Ottawa's COVID-19 hospitalizations remain stable.
Wastewater levels are stable, with signs of a slow decline.
Three more Ottawans with COVID have died.
Two local health units set new pandemic records for COVID deaths in a month.
There are now 104 Ottawa residents in local hospitals for treatment of active COVID-19, according to Wednesday's update from Ottawa Public Health (OPH). Seventeen of those patients are in an ICU.
Both numbers have been rising, but remained similar to Tuesday's update.
These hospital numbers can lag as information from hospitals is processed and reported. Using this information, Ottawa set a new hospitalization record with a peak of 135 patients on Jan. 19
They also do not include people who came to the hospital for other reasons and then test positive for COVID-19. They also don't cover people with lingering COVID problems, or patients transferred from other health units.
As of Monday, that category of COVID patients totalled more than the number of patients admitted for COVID-19.
Hospitals are also challenged on a different level by rising spread because staffing shortages lower their capacity. There are also 39 hospital outbreaks reported by OPH, which is stable.
Other numbers to watch
The average level of coronavirus in Ottawa's wastewater, which doesn't rely on COVID-19 testing, reached its highest point on record earlier in January and has stabilized at a very high level, with recent signs of a slow decline.
Officials now say the Omicron wave seems to have plateaued.
The case count surged to record levels in many places this winter — and as the Omicron variant's spread overwhelms and limits testing, the actual number of cases in Ottawa is many times higher and some familiar numbers are affected.
On Wednesday, OPH reported 325 more COVID-19 cases and three more deaths. It has reported 52 COVID deaths this month, nearing the 60 reported in May 2021 — the most in a month since COVID vaccines were approved.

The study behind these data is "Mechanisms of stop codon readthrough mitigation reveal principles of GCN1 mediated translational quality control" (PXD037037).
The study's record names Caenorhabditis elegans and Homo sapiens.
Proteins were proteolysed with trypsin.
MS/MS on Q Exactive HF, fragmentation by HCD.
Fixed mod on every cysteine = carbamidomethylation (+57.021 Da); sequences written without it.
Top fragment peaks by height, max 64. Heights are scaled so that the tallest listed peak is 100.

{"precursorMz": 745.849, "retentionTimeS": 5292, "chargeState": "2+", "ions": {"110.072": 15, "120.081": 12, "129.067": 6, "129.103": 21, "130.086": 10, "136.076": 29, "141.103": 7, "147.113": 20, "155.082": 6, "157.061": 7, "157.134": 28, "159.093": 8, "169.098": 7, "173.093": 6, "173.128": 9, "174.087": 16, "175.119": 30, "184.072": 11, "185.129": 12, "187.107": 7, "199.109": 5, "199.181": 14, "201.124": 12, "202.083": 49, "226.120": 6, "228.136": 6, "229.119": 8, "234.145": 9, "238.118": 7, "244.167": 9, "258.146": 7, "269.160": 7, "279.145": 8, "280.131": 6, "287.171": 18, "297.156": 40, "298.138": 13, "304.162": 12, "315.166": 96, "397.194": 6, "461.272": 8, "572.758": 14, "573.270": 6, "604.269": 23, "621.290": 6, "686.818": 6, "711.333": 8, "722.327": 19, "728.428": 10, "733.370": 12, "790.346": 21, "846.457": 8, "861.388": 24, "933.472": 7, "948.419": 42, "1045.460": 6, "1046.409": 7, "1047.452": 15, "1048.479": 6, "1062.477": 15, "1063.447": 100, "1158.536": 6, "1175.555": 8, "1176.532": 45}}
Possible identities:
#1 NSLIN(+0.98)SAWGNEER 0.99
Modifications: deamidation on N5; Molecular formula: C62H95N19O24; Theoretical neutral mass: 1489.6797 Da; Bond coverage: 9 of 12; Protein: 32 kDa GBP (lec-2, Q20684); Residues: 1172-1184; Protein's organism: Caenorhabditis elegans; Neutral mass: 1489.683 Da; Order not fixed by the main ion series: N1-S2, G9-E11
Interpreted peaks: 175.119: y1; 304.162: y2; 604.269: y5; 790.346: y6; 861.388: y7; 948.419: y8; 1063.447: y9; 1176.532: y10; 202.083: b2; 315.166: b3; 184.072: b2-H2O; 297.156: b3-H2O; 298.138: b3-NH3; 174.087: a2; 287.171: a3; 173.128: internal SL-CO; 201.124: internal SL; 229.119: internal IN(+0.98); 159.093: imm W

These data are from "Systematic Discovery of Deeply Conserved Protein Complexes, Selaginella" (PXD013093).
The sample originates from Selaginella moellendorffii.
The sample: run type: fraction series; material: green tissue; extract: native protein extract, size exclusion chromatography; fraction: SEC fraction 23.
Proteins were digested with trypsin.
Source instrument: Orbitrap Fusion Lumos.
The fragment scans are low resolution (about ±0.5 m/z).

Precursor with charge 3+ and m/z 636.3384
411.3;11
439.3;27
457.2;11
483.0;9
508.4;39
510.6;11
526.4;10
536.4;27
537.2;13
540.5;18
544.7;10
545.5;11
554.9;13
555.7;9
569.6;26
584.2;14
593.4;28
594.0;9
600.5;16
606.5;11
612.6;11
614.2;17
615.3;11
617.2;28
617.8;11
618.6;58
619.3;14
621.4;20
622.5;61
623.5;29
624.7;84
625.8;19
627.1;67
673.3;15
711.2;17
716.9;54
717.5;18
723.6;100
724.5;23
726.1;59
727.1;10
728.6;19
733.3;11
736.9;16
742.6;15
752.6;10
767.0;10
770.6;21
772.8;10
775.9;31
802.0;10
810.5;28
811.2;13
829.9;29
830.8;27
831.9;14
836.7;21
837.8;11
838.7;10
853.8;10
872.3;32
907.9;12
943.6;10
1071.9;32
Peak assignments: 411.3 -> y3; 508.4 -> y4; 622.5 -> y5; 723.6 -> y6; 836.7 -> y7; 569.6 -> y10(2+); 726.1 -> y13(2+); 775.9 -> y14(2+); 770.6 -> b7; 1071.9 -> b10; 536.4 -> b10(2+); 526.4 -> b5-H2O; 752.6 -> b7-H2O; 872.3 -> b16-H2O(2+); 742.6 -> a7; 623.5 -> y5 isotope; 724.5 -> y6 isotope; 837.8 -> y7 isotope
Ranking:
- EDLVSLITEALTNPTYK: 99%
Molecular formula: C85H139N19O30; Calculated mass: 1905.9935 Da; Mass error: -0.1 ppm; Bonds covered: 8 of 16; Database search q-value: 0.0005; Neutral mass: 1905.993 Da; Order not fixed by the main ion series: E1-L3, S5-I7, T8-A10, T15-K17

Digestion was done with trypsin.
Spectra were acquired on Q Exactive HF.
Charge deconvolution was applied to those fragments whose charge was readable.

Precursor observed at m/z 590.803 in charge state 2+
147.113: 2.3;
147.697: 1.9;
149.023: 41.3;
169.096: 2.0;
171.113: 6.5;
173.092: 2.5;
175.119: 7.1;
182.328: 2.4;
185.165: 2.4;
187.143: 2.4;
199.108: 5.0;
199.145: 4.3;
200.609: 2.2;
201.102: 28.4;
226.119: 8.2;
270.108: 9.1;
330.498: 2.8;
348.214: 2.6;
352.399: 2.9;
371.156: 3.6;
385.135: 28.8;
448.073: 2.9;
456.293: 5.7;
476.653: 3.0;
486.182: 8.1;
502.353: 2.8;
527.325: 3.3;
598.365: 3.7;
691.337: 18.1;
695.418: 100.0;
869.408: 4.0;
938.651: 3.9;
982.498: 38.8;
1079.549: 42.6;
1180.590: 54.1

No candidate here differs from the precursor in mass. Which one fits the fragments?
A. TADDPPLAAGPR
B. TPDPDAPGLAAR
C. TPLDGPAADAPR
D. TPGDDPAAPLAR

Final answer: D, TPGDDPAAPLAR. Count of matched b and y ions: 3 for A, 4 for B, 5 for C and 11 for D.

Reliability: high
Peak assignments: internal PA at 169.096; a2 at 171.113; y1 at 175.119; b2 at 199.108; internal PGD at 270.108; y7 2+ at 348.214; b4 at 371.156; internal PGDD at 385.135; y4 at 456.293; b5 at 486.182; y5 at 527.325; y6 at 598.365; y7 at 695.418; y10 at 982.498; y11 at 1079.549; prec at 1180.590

The test positivity rate for those who received PCR tests outside long-term care homes continues to sit in the range of 20 per cent. There were 8,400 residents tested in the latest one-week period.
The rolling seven-day average of newly confirmed COVID-19 cases expressed per 100,000 residents is around 220, but limited testing capacity makes that metric less reliable.
906,760: The number of Ottawa residents age five and up with at least one dose of the COVID-19 vaccine, about 800 more than the last update on Monday. That's 91 per cent of the eligible population.
843,840: The number of Ottawa residents age five and up with a second dose, about 2,600 more than Monday. Eighty-five per cent of the eligible population now has at least two doses.
501,118: The number of Ottawans age 18 and up with a third dose, about 5,000 since Monday. That covers 59 per cent of those residents. Eligibility is extremely limited for children under 18 and 900 have had their third.
52,431: The number of children in Ottawa age five to 11 who have received their first dose of the pediatric COVID-19 vaccine, 67 per cent of that age group. About 16,200, or 21 per cent, have two doses.
Across the region
Outside of Ottawa, the wider region has about 170 COVID-19 hospitalizations, with 29 of them needing intensive care. Those numbers have been relatively stable and don't include Hastings Prince Edward (HPE) Public Health, which has instituted a different way of reporting.
HPE reported 15 COVID hospitalizations Wednesday, four of them in an ICU. That's similar to Monday after a large drop from the previous week. It also reported three more COVID deaths, bringing the number of deaths in January 2022 to a local record of 15.
Renfrew County has also set a monthly COVID death record, with six this January. That total remained at 19 in its Wednesday update.
Hospitalizations are stable in the Leeds, Grenville and Lanark District Health Unit as of its Wednesday update.